Wednesday, April 22

Golf Voices from the Past: Byron Nelson on Ralph Guldahl

HALL OF FAMER BYRON NELSON PENNED his autobiography, Byron Nelson: How I Played the Game, in the early 1990s. Nelson included a chapter titled "Golfers I've Known Over the Years," which covered a wide range of amateurs and professionals. One of them was Ralph Guldahl and this odd anecdote about the major champion.
Though Ralph [Guldahl] was one of the slowest players on the tour, from 1936 to 1938 he was also a great player, winning the Western Open three times and the U.S. Open twice .... I believe the most unusual thing I ever saw a player do was in the U.S. Open in '37 at Oakland Hills in Birmingham, Michigan. Ralph was on the eighteenth green in the final round. He had the tournament won, all he had to do was hit his putt. He was all lined up and ready when he stopped, backed away, and took a comb out to comb his hair. I think he suddenly realized that they'd be wanting to take pictures and he wanted to make sure he looked good, but it was a little strange for someone to do that during the most important tournament we have. He finished with his hair, two-putted, and that was that. I don't recall if the press said anything about how nice his hair looked.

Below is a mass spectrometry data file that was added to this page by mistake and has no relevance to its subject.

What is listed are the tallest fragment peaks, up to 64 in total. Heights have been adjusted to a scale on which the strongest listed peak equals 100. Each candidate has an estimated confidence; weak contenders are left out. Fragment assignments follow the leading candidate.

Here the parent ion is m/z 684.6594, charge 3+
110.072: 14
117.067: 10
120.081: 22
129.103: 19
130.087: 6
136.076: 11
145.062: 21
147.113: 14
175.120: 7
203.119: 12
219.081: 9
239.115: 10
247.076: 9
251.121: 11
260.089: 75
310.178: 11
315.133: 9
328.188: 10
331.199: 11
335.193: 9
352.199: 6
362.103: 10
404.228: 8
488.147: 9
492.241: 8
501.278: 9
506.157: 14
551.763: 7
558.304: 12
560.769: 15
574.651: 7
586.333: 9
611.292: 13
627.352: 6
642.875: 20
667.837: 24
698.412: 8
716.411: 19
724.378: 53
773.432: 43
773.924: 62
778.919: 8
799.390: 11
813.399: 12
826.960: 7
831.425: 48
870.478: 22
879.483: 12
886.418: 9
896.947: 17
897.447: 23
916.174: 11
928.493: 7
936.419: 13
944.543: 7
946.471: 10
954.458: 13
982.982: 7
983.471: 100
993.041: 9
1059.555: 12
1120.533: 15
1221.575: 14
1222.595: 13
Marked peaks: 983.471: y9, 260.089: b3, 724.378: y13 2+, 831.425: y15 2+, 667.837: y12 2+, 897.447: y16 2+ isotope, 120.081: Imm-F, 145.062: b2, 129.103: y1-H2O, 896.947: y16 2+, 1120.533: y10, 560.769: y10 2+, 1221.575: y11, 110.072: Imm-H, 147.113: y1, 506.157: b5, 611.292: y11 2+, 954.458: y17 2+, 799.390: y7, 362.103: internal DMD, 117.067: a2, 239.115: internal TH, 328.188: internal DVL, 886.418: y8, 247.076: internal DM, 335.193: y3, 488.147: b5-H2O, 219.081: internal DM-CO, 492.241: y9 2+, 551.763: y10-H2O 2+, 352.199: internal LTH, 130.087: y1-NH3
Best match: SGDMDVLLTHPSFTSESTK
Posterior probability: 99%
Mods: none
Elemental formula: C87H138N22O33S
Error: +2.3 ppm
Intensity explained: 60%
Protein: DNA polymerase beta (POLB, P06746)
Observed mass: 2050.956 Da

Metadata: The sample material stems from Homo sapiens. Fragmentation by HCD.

Ralph Guldahl went on to win the 1938 U.S. Open at Cherry Hills by six shots, one of six players with consecutive victories in the national championship. (The others were Willie Anderson, John McDermott, Bobby Jones, Ben Hogan and Curtis Strange.) In addition, Guldahl's three Western Open titles were in consecutive years. The Texan also won the 1939 Masters.

Then Guldahl lost his game, lost interest in the game (and life on tour), or probably both. He was inducted into the World Golf Hall of Fame in 1981.

More Voices:
Frank Beard
Dave Hill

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